Virtually unknown to most investors in the previous decade, Russia-based Amur Minerals Corporation (OTC:AMMCF) successfully rose to obscurity to become one of the most scrutinized mining companies today. It has barely spent a month as a “licensed” ore producer, but share prices in the company are skyrocketing like there’s no tomorrow. But can Amur keep up the pace?
In 2012, Amur had only US$2.2 million in cash on its balance sheet, enough to fund its 2013 exploration field season on the Kun-Manie deposit, a sprawling nickel and copper resource area in the north-east corner of Amur Oblast, Russia. To secure the financing of its spending, Amur entered into a series of agreements with Lanstead Partners, an alternative investment vehicle focused on providing equity capital through commissioned and customized agreements. At the time, share price of Amur’s stock barely touched the 10p mark.
In hindsight, no one would argue that the company was in the wrong place. It was, after all, operating one of the largest nickel prospects in the world, with a large fraction of limits hitherto defined. But everything had not been easy for the company as it remained smallish in the eyes of the investors in 2013 despite aggressively marketing itself as a promising exploration company working on a promising nickel reserve.
The pre-production license application submitted in 2010 only started to become significant to investors last year, when the Indonesian government announced that it would finally implement the unprocessed mineral prohibition ruling. Just a few days after the ban, the entire industrial metals market was disrupted, with supply sector the first one to be affected. Steel producers from China and Japan had to diversify their imports to keep their operations alive.
On the other side of the fence were the investors, thinking of ways of making money out of the newborn conundrum. Economists had confirmed that there would surely be a supply dearth if Indonesia remained stubborn in not lifting the ban immediately. Giant economies had appealed for such, but to no avail, much to their surprise. For the investors, companies like Amur—small and promising in every aspect—could be the future of the precarious market. Its over 90 million tons of projected nickel ore production could really help a lot of steel companies that are still looking for alternative nickel miners after losing supply partners in Indonesia.
Since 2014, the company has banked on the lofty investor speculation that it could help the dwindling supply segment. But what most impressed investors, as well as financial journalists and watchers, is that Amur has wholeheartedly embraced it.
The previous year was all about laying the foundations of the company as a full-blown mining entity. On top of informing the public that the approval of the pre-production was fast approaching, it doubled its effort in enhancing its mining facilities and strengthening its ties with the local government.
On various online forums there were questions if Amur was really capable of getting that coveted license. Robin Young, the company’s main skipper since 2004, has 37 years of experience in the mineral resources industry dating back to 1980. He knows the game and he is sure that his exploration firm would soon become a full-scale mining firm. In his interviews there are no signs of hesitations in his eyes each time he utters his customary response, “Yes, we are confident that we will get the license approval soon.”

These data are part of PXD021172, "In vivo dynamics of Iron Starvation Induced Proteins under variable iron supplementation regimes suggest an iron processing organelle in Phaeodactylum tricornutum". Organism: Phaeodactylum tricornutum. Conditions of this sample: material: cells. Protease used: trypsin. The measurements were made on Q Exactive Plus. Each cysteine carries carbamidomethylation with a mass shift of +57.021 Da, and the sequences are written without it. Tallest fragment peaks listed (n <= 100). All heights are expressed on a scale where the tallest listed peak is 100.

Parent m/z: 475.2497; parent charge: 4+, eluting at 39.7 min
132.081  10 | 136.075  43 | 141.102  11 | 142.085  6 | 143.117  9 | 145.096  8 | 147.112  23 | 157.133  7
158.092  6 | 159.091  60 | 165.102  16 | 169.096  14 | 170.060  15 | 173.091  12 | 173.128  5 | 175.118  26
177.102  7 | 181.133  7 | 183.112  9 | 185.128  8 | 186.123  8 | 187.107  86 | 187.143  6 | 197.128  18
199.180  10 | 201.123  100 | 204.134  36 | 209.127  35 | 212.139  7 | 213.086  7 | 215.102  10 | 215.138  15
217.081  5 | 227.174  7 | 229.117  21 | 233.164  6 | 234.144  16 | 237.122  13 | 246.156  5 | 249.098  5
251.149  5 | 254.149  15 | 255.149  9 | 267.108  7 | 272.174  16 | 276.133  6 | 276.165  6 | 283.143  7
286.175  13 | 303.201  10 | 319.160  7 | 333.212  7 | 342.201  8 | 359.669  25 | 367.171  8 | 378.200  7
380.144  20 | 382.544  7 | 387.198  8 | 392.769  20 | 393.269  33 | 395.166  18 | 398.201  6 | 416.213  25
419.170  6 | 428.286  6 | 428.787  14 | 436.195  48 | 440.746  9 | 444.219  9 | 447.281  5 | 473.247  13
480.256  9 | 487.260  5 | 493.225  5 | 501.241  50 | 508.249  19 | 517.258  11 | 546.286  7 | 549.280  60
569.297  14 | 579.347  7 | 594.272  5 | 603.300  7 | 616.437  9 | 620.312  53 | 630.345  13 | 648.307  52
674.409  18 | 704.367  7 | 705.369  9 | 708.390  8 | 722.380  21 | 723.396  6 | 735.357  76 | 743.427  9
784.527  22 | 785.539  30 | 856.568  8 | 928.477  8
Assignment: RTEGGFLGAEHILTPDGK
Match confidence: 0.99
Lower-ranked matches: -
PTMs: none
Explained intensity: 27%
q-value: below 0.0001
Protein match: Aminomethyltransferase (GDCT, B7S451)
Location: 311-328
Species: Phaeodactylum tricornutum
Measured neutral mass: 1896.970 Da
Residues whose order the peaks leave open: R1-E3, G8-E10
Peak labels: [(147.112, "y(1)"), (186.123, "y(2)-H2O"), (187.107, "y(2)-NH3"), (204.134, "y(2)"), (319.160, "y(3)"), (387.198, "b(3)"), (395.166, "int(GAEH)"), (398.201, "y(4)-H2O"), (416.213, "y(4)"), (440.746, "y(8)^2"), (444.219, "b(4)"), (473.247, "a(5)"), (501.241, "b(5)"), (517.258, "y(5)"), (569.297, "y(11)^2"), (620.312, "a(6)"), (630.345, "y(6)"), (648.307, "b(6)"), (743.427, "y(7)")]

All the hard work paid off. In May of 2015 the company enthusiastically announced that it finally got the nod from the Russian government. And even though Amur’s share prices have already increased fourfold since April (or 750 percent in the past 12 months to 28.8p), Young remains grounded and realistic: he knows that it is just the beginning.
The company will now be drilling 6,000 metres at Flangovy and Kubuk to enhance Kun-Manie’s quantity and quality of resource expectations. It has already secured other rights to make operations at the reserve more seamless than it was planned in order to avoid beginner’s errors. It is now drafting a work plan to be submitted to the local geographical expert group in the region.
The company also announced that it is mulling over owning a smelting facility to cut expenses on bringing mined ores to third-party processing facilities. “As we worked on the study, we challenged all past and previous assumptions. Mining will best be performed using a combination of underground and open pit productions, power will be generated on site, a substantial access road upgrade can be supported and the construction of own smelter and refinery,” Young told Proactive Investors.
Amur managed to stay debt-free in 2014. The current increase in share prices enhanced the group’s cash position to $6 million through the Lanstead Capital financing agreement it entered in 2012. This means that 2015 will be a very busy year for Young and his team, as they will need to look for more investors to finance the company’s seemingly unstoppable expansion.
This article may include forward-looking statements. These forward-looking statements generally are identified by the words “believe,” “project,” “estimate,” “become,” “plan,” “will,” and similar expressions. These forward-looking statements involve known and unknown risks as well as uncertainties, including those discussed in the following cautionary statements and elsewhere in this article and on this site. Although the Company may believe that its expectations are based on reasonable assumptions, the actual results that the Company may achieve may differ materially from any forward-looking statements, which reflect the opinions of the management of the Company only as of the date hereof. Additionally, please make sure to read these important disclosures.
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